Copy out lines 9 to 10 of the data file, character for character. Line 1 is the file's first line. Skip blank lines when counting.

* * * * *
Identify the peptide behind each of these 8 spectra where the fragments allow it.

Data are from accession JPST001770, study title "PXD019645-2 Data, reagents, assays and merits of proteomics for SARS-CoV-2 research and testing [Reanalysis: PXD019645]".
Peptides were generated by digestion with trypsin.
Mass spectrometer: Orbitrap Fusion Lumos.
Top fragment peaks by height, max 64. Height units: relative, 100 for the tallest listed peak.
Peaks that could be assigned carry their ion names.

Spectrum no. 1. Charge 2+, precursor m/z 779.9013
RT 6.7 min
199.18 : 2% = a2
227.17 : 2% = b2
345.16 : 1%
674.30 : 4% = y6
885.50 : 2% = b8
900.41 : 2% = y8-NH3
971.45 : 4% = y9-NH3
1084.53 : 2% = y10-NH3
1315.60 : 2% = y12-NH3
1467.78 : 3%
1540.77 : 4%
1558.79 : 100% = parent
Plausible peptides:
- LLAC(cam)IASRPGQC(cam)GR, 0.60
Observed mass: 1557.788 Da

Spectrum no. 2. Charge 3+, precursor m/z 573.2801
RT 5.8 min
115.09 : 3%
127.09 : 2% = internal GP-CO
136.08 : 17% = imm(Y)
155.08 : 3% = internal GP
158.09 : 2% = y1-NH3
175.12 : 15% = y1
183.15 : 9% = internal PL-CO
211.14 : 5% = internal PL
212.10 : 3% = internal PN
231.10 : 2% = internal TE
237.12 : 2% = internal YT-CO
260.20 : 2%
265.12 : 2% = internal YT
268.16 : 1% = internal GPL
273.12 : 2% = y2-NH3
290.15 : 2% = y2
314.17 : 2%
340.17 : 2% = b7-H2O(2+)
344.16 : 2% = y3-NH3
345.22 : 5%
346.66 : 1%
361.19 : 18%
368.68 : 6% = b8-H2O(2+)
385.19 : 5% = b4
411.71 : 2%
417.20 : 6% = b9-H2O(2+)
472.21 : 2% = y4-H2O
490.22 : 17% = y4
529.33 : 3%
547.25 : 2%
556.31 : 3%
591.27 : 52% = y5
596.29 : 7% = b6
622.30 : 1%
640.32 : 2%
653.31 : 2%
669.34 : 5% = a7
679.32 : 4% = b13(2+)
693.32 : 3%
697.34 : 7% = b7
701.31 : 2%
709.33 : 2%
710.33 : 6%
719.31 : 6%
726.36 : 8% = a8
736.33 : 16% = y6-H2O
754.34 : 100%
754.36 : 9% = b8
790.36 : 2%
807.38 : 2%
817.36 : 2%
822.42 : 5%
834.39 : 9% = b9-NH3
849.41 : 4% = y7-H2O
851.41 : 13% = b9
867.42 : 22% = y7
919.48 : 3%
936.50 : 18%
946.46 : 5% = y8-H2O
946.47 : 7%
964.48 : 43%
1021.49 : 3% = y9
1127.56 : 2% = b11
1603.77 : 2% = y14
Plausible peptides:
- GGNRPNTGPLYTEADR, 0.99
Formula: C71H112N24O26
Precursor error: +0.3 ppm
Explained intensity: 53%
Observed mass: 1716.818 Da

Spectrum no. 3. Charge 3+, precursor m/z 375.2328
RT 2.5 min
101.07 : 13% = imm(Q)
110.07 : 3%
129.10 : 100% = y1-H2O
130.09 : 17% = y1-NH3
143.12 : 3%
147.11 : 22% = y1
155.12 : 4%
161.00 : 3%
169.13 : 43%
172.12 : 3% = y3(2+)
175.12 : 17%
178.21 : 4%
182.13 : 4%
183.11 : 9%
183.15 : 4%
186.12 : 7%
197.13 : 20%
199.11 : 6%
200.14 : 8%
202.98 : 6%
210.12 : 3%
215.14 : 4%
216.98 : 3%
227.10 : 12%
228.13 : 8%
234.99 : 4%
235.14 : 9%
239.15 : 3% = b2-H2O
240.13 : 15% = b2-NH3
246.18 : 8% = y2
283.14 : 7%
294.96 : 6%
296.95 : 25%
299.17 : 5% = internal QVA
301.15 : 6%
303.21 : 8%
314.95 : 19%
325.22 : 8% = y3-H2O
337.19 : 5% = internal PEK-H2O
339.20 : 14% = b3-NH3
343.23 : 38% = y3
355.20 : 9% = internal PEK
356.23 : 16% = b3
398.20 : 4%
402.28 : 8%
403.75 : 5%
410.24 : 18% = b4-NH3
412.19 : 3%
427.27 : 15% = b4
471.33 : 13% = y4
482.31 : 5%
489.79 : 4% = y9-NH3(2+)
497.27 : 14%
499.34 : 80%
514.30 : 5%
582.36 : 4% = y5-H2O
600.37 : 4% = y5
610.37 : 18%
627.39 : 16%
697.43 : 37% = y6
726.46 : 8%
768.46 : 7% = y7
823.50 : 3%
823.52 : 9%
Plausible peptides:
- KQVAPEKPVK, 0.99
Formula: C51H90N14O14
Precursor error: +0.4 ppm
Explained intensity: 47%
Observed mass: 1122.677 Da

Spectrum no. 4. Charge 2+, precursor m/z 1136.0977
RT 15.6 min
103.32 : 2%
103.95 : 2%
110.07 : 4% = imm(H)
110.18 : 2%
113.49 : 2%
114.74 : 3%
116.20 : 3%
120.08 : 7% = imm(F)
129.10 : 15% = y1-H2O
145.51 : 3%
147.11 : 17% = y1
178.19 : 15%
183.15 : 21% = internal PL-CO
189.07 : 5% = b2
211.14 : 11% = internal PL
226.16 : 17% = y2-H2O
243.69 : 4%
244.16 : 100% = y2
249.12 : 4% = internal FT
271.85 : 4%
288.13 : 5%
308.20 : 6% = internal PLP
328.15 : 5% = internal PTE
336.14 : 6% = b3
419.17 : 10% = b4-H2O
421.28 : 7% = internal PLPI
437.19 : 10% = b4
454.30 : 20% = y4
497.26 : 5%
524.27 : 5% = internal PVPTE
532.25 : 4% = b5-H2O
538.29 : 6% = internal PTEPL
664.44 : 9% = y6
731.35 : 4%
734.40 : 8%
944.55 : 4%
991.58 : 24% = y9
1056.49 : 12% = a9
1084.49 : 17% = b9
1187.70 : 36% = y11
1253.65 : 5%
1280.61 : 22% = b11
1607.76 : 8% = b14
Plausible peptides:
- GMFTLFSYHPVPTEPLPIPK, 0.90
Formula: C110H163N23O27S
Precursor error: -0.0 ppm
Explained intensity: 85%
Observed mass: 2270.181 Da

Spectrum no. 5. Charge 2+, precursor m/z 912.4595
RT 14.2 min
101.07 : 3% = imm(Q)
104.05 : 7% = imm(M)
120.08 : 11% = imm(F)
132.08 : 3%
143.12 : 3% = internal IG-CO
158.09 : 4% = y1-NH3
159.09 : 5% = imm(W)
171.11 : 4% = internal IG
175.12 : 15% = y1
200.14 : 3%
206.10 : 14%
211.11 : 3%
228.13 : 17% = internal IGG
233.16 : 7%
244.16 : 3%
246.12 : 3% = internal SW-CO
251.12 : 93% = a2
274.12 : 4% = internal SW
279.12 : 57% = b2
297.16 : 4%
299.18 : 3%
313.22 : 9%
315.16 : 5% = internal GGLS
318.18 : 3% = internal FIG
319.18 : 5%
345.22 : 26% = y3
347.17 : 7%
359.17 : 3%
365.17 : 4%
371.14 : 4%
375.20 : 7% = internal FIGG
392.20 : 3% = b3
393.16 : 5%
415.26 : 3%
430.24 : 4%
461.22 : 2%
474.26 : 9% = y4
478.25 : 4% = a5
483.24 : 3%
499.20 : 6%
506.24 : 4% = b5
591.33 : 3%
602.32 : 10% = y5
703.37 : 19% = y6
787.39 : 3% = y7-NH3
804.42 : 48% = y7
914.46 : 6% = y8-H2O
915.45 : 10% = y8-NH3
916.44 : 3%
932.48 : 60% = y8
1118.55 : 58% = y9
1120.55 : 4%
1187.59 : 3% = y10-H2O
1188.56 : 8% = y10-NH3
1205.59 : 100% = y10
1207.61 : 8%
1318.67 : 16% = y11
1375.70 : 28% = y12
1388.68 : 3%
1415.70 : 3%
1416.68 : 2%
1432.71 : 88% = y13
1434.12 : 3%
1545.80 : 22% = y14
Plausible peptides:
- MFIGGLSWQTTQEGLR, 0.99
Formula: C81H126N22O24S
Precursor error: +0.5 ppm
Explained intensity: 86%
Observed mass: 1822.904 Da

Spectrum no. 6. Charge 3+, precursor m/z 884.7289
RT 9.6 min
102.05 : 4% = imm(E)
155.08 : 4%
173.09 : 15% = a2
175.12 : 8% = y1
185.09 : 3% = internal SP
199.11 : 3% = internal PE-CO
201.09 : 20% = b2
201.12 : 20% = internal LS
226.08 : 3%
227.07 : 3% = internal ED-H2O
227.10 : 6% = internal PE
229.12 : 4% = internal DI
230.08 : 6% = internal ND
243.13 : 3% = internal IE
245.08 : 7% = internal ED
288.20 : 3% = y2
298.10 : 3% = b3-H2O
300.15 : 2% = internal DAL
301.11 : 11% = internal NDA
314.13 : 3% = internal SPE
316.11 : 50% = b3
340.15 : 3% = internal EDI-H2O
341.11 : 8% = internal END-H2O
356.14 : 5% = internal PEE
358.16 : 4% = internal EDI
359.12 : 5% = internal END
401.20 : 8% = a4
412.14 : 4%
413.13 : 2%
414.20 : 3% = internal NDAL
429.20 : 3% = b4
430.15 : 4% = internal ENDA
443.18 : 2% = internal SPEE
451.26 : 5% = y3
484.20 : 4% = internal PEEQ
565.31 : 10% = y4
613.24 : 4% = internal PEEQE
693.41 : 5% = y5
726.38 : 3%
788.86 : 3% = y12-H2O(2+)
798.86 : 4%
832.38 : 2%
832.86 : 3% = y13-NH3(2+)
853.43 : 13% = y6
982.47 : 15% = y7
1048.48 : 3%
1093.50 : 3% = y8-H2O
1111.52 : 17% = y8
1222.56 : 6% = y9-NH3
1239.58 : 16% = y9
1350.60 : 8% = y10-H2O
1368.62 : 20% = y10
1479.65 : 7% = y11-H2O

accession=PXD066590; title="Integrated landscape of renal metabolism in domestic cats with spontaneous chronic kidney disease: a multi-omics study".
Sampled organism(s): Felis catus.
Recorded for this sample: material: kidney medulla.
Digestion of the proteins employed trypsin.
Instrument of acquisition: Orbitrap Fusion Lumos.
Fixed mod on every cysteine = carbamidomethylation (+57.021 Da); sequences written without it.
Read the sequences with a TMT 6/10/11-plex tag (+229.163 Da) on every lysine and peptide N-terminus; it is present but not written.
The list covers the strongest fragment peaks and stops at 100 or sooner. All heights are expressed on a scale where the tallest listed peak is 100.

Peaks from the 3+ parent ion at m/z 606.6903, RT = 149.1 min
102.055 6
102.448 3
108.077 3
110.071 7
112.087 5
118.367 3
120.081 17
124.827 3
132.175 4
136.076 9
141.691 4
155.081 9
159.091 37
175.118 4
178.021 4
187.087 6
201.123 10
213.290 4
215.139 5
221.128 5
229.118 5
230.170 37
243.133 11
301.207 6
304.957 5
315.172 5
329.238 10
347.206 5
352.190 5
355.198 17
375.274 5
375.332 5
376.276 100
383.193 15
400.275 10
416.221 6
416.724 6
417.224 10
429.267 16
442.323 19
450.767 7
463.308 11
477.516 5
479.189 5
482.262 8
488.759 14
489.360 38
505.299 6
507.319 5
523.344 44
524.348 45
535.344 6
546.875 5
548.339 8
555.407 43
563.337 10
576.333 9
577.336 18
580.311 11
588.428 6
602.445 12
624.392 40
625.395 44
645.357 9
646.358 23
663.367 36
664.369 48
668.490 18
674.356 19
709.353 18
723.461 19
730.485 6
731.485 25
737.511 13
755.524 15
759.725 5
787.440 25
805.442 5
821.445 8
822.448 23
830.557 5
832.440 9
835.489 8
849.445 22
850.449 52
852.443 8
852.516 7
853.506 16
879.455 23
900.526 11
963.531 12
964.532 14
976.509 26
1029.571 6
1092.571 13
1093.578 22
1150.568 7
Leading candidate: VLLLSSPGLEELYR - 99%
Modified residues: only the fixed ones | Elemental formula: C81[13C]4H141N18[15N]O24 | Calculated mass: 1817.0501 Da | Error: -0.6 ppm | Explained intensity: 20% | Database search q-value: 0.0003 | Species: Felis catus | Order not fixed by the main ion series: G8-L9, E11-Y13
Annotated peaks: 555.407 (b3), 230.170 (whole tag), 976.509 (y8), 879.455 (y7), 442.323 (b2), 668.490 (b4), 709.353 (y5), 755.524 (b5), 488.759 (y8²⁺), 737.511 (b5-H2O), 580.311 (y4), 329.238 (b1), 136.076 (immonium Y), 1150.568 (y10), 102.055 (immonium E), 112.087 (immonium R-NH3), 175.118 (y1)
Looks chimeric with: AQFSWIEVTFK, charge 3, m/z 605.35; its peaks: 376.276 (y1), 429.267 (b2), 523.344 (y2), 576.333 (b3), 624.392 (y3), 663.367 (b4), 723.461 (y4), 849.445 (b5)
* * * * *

199.18 : 2% = a2
227.17 : 2% = b2